S. Korea proposes ‘rare’ military talks with Pyongyang to ‘ease tensions’ on peninsula

S. Korea proposes ‘rare’ military talks with Pyongyang to ‘ease tensions’ on peninsula
Seoul has proposed rare military talks to North Korea for as early as this week, saying that the negotiations may “ease tensions” and establish long-awaited peace on the Korean Peninsula, where the states are technically still at war with each other.

“Talks and cooperation between the two Koreas to ease tension and bring about peace on the Korean Peninsula will be instrumental for pushing forth a mutual, virtuous cycle for inter-Korea relations and North Korea's nuclear problem,” the South's Unification Minister Cho Myoung-gyon said at a news briefing on Monday, as cited by Reuters. 

Seoul “has no hostile policy toward North Korea,” according to the South’s unification minister.

“…As [President Moon Jae-in] clearly stated in his Berlin doctrine that he will never pursue the collapse of North Korea and an absorption-based reunification,” Cho said in a statement, as cited by Yonhap. 

The South Korean Defense Ministry proposed negotiations with Pyongyang on July 21. The talks may be held at Tongilgak, a building at the Panmunjom truce village in North Korea, which was previously used for negotiations between the sides.

The last time talks between Seoul and Pyongyang took place, was in December 2015.

The South's Red Cross offered to hold talks between the sides on August 1, hoping for “a positive response” from the North. The meeting was proposed at the same venue, near the de facto border between the Koreas.

Japan has meanwhile criticized Seoul's initiative by saying the priority should be on exerting more pressure on Pyongyang, particularly through sanctions.

“This is not a time for dialogue. This is a time for pressure,” Japan’s Foreign Ministry spokesman Norio Maruyama told reporters in New York, as cited by AFP. “This is a time to raise pressure in order to conduct a serious dialogue,” he added.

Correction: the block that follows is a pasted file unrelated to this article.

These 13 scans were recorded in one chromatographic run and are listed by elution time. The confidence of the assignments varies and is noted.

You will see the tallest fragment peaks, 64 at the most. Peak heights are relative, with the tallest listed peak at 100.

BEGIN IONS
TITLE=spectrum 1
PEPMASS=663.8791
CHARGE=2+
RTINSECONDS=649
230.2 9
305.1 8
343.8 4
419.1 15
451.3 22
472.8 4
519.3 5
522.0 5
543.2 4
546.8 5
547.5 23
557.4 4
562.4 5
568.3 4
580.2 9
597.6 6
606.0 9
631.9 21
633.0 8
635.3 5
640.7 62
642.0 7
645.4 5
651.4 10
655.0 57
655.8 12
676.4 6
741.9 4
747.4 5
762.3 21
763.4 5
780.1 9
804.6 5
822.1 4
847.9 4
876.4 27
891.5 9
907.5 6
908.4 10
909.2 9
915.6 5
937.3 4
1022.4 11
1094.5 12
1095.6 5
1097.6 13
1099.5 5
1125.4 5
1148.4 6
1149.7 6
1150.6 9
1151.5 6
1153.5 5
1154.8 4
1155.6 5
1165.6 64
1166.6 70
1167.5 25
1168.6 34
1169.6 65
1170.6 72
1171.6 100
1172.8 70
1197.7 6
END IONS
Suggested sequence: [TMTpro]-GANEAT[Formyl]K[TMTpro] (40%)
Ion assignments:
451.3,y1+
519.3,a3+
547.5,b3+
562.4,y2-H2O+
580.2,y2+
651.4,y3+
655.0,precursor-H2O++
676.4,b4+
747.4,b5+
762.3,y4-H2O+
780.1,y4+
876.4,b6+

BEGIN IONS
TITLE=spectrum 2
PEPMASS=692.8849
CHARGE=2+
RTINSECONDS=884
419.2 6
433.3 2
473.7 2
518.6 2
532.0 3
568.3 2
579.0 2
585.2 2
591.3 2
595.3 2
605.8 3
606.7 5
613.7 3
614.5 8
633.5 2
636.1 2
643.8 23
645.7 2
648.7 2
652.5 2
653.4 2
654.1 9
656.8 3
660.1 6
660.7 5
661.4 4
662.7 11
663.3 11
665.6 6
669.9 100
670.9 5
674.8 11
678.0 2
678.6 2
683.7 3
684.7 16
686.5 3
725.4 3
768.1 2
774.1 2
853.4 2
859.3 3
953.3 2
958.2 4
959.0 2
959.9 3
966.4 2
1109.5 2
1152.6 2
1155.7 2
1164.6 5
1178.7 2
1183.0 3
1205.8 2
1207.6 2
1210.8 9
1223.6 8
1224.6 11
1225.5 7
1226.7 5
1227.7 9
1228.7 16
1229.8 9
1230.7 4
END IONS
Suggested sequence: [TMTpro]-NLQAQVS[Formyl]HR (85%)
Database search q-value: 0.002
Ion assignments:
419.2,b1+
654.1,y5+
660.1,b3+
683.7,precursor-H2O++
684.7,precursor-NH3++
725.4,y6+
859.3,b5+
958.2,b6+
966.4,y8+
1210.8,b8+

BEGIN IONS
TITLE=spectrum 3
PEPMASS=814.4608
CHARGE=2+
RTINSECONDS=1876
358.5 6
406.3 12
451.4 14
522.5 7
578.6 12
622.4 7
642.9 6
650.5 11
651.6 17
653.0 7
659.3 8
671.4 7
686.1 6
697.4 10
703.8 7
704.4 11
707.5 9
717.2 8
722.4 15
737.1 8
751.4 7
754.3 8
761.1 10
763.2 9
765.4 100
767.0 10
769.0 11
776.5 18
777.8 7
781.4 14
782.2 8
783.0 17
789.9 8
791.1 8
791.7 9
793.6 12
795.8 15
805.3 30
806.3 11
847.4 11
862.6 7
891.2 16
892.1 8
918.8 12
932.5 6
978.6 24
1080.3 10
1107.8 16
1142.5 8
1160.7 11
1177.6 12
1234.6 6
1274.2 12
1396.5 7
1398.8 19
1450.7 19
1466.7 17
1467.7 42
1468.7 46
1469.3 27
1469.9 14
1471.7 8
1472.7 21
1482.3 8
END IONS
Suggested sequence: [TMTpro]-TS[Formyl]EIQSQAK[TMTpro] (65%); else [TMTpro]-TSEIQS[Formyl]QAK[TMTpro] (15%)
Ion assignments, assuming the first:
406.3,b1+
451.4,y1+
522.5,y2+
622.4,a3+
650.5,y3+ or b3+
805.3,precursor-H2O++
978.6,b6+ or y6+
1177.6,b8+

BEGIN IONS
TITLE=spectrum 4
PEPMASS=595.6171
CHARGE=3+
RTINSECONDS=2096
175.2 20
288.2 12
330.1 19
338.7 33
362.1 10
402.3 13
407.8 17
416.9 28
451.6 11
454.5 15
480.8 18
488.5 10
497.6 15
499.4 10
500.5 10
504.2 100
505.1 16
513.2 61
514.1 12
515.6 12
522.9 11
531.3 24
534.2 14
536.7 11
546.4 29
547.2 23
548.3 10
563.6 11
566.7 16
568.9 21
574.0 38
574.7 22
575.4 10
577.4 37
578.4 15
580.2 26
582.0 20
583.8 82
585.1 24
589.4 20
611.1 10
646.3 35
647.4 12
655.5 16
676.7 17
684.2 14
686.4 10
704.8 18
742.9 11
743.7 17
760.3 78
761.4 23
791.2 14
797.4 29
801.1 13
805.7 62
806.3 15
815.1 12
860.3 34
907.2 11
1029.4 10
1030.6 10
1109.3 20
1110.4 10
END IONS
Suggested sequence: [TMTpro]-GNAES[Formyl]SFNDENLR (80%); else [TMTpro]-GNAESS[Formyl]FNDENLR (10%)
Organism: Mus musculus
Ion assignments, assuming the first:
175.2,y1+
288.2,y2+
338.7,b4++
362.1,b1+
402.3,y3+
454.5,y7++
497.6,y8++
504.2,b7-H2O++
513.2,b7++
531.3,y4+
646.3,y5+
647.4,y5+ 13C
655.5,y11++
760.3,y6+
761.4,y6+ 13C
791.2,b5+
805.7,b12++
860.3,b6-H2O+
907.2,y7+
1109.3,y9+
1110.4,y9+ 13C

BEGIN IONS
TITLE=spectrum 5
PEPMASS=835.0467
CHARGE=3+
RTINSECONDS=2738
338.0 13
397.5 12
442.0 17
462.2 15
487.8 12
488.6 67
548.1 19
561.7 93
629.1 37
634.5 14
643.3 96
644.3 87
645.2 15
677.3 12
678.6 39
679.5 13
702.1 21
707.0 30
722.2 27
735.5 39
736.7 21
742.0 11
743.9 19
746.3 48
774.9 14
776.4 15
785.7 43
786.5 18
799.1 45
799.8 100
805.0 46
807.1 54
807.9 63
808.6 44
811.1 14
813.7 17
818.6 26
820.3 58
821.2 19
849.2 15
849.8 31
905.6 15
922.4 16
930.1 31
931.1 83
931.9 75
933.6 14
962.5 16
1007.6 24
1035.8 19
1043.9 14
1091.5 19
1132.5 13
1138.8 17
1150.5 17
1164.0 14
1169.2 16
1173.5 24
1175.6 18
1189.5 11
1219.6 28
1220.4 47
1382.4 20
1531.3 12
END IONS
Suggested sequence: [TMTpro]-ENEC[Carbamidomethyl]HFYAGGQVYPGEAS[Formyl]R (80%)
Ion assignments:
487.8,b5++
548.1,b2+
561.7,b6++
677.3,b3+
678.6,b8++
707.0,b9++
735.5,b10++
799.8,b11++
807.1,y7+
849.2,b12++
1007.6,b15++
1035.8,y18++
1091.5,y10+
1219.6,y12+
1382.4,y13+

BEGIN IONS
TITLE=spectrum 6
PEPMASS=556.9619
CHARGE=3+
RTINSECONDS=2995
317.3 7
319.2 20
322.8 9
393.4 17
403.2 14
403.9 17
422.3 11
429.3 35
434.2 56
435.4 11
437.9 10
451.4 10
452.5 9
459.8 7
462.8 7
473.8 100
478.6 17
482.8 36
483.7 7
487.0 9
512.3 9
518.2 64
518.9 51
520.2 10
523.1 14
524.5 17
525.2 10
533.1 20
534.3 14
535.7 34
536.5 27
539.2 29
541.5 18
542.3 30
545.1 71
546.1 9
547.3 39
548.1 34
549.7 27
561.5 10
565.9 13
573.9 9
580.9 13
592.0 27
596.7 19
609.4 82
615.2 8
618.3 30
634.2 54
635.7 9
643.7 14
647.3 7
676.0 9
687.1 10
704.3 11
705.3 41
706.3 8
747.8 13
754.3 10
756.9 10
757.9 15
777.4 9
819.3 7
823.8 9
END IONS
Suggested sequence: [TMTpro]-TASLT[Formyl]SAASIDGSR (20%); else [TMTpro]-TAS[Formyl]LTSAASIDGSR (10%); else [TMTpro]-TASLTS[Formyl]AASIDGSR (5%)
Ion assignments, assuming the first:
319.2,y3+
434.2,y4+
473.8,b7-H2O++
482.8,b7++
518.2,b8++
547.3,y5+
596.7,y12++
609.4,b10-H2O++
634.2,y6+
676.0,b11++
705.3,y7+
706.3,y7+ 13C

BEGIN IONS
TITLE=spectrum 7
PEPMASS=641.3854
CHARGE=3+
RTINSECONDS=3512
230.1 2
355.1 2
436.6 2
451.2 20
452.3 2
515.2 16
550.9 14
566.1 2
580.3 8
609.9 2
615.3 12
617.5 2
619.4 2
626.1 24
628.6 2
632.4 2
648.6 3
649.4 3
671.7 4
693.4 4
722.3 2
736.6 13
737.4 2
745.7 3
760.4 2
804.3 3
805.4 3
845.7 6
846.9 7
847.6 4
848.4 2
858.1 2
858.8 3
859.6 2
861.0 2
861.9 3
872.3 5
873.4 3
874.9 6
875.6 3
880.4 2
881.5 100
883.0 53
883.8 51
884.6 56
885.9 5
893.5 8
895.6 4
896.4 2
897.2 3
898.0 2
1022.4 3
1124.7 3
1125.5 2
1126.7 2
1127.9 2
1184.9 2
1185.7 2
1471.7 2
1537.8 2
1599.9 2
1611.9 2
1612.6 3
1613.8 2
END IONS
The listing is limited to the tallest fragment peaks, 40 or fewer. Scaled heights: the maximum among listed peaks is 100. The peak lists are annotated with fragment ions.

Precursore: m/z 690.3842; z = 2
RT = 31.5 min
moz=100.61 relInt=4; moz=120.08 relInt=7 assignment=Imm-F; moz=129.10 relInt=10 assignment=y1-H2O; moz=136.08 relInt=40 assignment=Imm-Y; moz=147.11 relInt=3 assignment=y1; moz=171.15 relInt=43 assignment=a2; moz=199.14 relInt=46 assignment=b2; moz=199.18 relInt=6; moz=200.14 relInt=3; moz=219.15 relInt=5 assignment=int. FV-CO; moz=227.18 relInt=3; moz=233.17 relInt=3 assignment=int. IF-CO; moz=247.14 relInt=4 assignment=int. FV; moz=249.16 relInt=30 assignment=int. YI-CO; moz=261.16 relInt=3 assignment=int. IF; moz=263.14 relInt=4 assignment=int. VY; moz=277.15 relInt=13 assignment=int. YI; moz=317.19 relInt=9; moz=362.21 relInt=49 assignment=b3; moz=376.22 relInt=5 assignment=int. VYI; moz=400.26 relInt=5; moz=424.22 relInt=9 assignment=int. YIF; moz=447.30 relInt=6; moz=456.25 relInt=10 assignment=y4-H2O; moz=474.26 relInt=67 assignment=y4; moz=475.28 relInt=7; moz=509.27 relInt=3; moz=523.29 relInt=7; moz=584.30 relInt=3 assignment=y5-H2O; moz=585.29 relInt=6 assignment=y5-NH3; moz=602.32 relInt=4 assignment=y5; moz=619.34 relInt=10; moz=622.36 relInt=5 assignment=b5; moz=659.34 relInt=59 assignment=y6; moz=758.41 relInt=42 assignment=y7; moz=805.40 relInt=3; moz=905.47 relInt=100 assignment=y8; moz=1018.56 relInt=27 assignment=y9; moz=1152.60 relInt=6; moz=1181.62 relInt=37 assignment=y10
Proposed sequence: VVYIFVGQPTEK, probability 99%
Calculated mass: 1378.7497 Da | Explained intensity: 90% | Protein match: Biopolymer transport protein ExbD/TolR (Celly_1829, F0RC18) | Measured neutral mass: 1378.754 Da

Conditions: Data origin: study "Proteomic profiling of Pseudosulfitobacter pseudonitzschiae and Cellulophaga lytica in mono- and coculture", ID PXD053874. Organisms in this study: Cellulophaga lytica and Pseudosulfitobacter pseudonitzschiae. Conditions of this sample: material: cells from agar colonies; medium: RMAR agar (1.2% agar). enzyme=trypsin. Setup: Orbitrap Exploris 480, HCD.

Millions of Koreans were divided by the 1950-53 war and many relatives have died without seeing each other since the separation.

Some 66,000 South Koreans are still trying to contact their relatives in the North, according to Reuters. 

South Korean President Moon Jae-in, who took office in May this year, has repeatedly vowed to offer a more active diplomatic approach towards North Korea centered on more open dialogue with Pyongyang.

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The former human rights lawyer has even said he was ready to travel to his isolated neighbor if it meant ending the decades-long standoff.

“I am willing to go anywhere for the peace of the Korean Peninsula if needed,” Moon said at his formal oath-taking ceremony.

Tensions have been rising on the Korean Peninsula, with the North repeatedly staging missile tests. Pyongyang has been under UN sanctions since 2006, when the Security Council demanded that it cease nuclear testing and banned the provision of large-scale arms, nuclear technology and related training to Pyongyang.

Earlier in July, North Korea claimed to have test-launched a Hwasong-14 missile which it said flew 933km in 39 minutes, reaching an altitude of 2,802km. The South, however, doubted that Pyongyang may possess such advanced technology.